Mangroves have shrunk by a third in 30 years

A university researcher told Lusa today (Wednesday) that the area of ​​Macau’s mangrove forest, which can filter SAR waters, has shrunk by a third in the past three decades.

“There were 60 hectares in the 1990s, now there are about 19 hectares, more concentrated in parts of Taipa, Cotai and Coloane.

Environmental engineer Cristina Caleros, a lecturer at the institution, explained that the pressure of urbanization has destroyed them, but there is now a major effort by the authorities to reforest these areas in cooperation with the University of São José.

“A mangrove forest is like a natural water treatment plant. They are saline-used ecosystems and help purify water, to remove pollutants, heavy metals, and act as support for water disinfection,”

Christina Caleros stressed that mangrove forests are a key ecological contribution with benefits including phytoremediation, as they are carbon sequestration agents and nesting places, but also on an economic level because these forests are “maternal areas for fish, crabs, bivalves and other marine animals”.

In other words, he concluded, “It is an example of how Macau embraces nature-based solutions.

In addition to preserving wetlands and mangrove forests, other responses should be made in Macau, he said, where authorities can set an example.

Solutions that also include actions in buildings, such as creating vertical gardens and green roofs, because, as the Vice President of the National Green Roof Association said, “what is done at the building level and on the ground has a direct impact on the sea”, giving an example of the management and policies of plastic, one of the pollutants principal in the oceans.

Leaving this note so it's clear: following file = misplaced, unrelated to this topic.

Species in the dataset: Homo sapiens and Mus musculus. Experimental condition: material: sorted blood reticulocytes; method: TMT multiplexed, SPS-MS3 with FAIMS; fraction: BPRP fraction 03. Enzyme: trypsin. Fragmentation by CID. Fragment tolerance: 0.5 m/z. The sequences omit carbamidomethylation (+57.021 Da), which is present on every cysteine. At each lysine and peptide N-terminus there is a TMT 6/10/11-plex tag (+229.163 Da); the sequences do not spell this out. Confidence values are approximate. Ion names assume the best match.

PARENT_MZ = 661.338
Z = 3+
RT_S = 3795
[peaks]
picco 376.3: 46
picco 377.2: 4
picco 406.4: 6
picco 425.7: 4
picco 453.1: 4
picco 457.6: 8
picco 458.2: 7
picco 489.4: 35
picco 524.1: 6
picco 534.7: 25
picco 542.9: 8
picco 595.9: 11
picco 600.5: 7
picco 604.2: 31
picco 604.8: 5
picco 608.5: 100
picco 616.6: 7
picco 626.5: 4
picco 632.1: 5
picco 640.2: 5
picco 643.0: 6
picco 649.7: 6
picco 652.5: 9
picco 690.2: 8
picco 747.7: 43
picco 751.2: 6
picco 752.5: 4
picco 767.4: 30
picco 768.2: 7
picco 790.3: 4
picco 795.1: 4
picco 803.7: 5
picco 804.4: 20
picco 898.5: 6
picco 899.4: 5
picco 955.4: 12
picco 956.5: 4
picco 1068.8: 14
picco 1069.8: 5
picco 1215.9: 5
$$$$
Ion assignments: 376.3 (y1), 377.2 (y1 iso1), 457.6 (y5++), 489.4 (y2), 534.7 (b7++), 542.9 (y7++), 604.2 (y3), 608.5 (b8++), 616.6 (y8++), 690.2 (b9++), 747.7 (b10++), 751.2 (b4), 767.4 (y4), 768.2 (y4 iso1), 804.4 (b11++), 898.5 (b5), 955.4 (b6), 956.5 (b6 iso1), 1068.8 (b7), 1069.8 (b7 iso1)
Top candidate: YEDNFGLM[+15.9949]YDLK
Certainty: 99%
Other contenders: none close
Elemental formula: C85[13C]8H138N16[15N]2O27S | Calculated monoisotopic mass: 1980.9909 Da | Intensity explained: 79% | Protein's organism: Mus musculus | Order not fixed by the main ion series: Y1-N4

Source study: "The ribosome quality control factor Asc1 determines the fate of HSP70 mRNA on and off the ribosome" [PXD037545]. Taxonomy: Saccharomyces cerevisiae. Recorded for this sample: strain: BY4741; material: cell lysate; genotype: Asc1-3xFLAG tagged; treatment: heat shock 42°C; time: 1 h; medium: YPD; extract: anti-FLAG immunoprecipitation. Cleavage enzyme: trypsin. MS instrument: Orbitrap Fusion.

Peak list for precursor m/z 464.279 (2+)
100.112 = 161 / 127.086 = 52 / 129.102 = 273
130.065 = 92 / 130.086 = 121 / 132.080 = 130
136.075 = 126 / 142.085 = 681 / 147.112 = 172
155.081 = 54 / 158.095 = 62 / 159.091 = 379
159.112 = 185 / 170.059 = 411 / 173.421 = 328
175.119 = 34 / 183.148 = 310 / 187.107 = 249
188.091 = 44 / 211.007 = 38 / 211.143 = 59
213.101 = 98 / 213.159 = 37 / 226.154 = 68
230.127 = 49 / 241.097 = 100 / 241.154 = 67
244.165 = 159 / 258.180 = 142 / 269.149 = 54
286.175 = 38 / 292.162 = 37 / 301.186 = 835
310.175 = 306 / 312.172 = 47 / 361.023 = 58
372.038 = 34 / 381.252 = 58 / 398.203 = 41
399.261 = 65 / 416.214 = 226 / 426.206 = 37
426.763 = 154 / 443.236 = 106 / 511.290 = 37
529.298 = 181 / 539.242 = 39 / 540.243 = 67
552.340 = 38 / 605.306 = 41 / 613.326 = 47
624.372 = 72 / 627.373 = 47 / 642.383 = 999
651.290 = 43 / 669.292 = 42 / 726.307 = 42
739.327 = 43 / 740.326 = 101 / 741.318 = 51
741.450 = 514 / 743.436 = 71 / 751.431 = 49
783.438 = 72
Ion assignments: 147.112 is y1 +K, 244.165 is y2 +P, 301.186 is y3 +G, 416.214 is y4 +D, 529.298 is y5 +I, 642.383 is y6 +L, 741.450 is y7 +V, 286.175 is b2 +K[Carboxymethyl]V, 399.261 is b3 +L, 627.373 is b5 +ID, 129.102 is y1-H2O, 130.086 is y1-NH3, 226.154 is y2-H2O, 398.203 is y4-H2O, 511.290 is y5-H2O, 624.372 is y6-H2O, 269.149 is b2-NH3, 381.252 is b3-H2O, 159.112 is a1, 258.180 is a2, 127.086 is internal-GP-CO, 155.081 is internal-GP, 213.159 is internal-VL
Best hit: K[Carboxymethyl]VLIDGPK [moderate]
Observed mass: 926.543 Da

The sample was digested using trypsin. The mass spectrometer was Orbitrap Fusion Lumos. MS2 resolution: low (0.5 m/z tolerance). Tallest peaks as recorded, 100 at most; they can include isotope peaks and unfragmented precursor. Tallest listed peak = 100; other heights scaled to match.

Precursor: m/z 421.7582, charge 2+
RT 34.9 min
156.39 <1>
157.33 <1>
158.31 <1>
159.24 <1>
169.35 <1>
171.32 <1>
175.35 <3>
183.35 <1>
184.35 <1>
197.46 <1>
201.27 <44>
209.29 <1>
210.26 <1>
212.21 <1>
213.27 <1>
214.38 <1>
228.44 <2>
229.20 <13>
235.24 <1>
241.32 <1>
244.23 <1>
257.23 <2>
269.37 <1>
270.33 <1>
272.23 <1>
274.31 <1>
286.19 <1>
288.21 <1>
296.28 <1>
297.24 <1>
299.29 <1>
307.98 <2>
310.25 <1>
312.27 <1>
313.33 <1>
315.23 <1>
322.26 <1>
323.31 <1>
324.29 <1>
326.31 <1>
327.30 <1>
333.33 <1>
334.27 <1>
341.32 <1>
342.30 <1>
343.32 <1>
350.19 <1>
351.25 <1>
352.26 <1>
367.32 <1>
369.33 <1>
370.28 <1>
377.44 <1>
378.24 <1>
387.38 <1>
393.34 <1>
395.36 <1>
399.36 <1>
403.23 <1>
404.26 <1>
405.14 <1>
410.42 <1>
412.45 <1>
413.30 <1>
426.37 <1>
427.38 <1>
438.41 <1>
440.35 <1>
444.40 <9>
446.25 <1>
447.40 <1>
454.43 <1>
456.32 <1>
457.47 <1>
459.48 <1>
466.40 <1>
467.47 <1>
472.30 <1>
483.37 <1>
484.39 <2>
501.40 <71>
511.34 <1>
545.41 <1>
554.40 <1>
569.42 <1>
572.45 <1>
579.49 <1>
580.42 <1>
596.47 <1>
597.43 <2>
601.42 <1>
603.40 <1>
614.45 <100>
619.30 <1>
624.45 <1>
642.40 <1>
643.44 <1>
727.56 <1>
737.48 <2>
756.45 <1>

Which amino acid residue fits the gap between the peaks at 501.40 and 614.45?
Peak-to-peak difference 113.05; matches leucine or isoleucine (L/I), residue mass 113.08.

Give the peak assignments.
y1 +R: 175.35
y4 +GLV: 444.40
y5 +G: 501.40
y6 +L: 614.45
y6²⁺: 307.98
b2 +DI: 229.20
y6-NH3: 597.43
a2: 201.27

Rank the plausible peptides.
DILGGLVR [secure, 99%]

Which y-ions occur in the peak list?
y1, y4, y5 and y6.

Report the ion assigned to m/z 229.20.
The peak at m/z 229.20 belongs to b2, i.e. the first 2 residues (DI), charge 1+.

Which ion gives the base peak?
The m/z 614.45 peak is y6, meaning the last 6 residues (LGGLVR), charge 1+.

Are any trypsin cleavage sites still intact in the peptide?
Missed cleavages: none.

Macau, one of the world’s most densely populated regions, has faced “the kind of pressures that we’re seeing worldwide” from “increasing urbanization, surface closures, coastal degradation, air and water quality, and a lack of green space”.

With the added problem of climate change, more extreme conditions, and more sudden precipitation events, urban runoff going to the sea affects water quality, requiring investment in sanitation and drainage in a territory that must also take into account the potential factor of pollution from neighboring areas. .

The University of São José has also encouraged environmental awareness/education actions to respond to the need to involve everyone in the same mission, in line with the conviction that it is essential to have a “global view of the problem,” he insisted.

In the end, he concluded, “It is necessary to bet on environmental literacy.” And “be a role model,” he added.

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